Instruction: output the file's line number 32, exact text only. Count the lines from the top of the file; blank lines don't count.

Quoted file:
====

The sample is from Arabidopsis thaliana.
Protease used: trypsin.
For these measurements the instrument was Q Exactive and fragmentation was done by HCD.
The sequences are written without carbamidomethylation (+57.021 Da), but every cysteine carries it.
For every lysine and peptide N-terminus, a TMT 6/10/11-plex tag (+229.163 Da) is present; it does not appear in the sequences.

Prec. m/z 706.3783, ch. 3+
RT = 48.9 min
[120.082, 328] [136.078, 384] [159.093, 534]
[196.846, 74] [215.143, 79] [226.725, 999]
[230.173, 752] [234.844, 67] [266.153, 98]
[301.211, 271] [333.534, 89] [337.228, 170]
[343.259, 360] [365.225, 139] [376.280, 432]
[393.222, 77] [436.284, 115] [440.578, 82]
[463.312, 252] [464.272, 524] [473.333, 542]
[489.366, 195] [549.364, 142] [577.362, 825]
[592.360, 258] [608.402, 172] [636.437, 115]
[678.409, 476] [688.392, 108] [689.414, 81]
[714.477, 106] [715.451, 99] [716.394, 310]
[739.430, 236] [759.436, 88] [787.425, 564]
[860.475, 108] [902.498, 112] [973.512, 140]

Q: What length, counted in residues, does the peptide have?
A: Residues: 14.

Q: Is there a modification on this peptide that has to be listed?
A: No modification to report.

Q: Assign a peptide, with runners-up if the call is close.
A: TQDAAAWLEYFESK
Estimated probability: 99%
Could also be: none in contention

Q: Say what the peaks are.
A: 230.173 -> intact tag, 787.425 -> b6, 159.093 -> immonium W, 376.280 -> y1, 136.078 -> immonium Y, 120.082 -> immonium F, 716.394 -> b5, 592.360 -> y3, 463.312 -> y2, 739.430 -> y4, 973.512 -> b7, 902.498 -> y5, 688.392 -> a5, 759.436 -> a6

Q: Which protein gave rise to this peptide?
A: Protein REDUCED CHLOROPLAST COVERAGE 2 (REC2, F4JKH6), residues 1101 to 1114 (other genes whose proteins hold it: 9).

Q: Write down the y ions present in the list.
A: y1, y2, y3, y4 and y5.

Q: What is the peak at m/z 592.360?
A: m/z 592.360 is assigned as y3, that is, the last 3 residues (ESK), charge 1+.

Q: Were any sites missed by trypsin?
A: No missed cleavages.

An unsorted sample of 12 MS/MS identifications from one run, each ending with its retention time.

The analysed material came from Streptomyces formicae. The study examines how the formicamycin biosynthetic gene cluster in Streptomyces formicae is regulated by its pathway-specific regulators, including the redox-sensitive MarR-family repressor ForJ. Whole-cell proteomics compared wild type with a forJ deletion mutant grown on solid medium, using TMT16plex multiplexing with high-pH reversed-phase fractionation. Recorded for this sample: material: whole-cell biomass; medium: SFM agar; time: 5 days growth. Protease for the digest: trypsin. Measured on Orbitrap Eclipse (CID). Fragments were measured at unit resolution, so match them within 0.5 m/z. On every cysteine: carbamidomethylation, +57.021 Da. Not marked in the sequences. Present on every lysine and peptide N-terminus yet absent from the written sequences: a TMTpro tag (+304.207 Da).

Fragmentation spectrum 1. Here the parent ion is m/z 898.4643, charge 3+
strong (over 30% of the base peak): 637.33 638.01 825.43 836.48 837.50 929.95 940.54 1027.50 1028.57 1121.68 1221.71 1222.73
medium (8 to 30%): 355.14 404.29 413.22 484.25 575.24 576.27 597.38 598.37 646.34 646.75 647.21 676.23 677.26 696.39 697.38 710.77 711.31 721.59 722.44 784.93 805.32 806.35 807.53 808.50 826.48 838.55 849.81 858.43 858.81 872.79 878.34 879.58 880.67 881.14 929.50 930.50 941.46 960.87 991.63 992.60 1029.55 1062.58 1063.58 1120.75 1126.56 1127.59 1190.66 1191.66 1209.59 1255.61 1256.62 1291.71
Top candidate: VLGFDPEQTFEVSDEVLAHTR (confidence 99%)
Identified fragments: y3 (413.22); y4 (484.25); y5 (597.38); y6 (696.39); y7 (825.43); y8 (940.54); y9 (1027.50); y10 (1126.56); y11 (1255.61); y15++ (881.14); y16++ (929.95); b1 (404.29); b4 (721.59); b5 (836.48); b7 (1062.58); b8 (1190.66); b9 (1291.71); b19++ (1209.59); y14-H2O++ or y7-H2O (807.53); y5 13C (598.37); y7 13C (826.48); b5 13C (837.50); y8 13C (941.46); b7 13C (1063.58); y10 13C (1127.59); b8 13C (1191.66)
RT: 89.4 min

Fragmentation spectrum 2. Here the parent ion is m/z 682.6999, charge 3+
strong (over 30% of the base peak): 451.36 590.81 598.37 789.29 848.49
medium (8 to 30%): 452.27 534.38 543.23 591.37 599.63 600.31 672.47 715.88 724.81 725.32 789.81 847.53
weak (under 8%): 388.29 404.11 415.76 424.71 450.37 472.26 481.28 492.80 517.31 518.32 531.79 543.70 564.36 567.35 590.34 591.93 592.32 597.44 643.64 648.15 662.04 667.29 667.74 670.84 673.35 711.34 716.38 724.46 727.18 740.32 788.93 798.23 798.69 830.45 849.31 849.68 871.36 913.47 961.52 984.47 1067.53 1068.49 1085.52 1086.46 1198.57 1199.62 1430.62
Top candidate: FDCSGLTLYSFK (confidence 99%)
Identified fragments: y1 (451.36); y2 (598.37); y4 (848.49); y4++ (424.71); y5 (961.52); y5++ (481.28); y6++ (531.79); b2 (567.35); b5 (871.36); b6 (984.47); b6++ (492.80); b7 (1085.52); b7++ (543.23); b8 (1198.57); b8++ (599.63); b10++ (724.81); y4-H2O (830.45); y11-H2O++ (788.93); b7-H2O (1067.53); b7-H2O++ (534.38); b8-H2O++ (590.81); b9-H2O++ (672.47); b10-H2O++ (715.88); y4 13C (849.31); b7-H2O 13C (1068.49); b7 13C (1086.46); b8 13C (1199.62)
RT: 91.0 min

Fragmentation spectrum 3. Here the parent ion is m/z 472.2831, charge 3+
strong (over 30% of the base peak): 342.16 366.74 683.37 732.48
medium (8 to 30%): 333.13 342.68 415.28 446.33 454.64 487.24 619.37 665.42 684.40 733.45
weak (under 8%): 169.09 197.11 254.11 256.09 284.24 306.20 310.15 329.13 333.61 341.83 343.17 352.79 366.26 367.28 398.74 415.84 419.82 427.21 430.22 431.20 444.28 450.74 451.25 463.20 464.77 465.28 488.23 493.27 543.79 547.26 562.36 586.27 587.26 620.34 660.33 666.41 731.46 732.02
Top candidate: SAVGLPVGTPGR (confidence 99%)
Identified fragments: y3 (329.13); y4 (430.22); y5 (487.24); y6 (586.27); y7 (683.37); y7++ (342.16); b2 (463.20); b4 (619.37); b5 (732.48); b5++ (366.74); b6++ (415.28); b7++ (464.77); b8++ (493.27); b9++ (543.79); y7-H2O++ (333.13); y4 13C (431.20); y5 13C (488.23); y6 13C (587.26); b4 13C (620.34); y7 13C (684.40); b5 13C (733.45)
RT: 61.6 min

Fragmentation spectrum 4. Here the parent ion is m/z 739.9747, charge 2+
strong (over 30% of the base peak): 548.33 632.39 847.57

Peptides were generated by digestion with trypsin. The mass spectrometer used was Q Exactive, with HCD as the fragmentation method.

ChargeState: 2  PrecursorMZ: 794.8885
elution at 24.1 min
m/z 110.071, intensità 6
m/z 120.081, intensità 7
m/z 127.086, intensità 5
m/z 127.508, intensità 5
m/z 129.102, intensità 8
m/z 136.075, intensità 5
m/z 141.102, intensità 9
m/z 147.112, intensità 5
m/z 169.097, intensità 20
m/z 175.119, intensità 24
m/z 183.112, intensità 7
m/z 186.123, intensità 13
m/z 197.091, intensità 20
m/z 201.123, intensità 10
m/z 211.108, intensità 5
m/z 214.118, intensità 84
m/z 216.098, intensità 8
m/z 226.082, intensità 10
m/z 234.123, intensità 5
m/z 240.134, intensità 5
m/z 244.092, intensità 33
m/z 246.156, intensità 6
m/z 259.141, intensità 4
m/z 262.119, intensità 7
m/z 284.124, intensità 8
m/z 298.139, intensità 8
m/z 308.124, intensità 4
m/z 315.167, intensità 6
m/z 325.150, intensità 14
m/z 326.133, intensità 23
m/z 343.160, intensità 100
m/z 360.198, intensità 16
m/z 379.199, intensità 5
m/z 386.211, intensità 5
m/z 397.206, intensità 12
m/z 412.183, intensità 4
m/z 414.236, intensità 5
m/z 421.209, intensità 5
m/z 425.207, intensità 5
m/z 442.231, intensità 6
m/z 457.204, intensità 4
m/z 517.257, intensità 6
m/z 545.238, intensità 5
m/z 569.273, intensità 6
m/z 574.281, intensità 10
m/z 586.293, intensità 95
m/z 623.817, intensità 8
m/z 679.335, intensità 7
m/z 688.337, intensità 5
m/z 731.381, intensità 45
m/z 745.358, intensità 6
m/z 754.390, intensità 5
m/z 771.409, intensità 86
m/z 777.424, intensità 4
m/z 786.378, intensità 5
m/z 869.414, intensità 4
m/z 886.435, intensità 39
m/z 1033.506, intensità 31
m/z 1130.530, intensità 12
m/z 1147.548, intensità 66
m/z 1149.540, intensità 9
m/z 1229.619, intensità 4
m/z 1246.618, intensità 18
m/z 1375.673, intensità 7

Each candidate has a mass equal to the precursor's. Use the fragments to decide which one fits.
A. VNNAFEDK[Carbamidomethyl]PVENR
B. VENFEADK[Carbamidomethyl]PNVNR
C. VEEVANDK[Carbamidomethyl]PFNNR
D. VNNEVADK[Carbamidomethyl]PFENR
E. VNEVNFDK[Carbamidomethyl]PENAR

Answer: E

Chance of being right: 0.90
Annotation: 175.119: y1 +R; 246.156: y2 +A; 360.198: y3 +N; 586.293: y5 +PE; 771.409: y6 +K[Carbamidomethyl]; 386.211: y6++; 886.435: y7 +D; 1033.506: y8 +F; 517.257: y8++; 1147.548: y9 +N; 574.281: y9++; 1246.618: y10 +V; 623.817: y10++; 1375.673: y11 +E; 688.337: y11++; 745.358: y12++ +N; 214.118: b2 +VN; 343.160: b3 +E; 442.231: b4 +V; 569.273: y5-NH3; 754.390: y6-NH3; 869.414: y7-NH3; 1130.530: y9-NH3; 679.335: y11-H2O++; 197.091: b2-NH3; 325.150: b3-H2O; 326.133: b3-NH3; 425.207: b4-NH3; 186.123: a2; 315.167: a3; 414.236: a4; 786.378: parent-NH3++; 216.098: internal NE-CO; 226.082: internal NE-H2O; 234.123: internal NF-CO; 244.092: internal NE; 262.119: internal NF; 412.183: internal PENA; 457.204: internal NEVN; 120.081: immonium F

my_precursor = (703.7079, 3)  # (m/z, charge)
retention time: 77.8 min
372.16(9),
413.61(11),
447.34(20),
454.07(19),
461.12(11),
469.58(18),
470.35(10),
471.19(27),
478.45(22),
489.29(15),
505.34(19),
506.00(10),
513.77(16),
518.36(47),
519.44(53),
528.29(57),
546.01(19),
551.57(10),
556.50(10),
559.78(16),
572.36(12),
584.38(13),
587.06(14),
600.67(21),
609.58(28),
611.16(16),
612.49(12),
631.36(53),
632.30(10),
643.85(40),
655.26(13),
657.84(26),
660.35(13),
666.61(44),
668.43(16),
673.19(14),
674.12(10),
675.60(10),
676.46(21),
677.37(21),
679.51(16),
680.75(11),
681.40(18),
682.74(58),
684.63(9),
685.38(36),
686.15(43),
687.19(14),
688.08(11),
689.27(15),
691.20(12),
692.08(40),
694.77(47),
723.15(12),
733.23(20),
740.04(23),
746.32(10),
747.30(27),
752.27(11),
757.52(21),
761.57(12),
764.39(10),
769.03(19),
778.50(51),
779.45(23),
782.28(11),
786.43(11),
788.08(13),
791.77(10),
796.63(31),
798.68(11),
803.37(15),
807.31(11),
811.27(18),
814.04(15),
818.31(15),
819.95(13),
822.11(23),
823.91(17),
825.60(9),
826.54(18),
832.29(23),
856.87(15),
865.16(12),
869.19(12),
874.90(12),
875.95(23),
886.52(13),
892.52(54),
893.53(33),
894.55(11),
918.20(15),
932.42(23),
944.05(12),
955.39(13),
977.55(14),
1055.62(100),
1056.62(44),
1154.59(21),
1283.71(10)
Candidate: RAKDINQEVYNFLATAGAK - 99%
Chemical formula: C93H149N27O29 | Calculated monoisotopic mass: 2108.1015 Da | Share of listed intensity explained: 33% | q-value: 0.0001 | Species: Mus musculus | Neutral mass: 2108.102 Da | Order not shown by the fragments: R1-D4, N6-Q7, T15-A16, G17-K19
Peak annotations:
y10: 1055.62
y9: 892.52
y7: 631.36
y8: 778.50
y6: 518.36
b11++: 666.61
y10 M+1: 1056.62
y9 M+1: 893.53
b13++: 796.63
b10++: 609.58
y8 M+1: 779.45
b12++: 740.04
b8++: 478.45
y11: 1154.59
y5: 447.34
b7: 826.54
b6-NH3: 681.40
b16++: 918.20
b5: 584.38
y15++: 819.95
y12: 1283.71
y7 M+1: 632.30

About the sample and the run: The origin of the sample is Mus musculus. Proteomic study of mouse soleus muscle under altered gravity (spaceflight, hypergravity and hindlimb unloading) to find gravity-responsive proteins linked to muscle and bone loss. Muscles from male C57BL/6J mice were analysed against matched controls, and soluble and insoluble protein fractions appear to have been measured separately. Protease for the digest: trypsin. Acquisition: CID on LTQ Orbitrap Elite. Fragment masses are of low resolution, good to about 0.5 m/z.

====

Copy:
A: Protein REDUCED CHLOROPLAST COVERAGE 2 (REC2, F4JKH6), residues 1101 to 1114 (other genes whose proteins hold it: 9).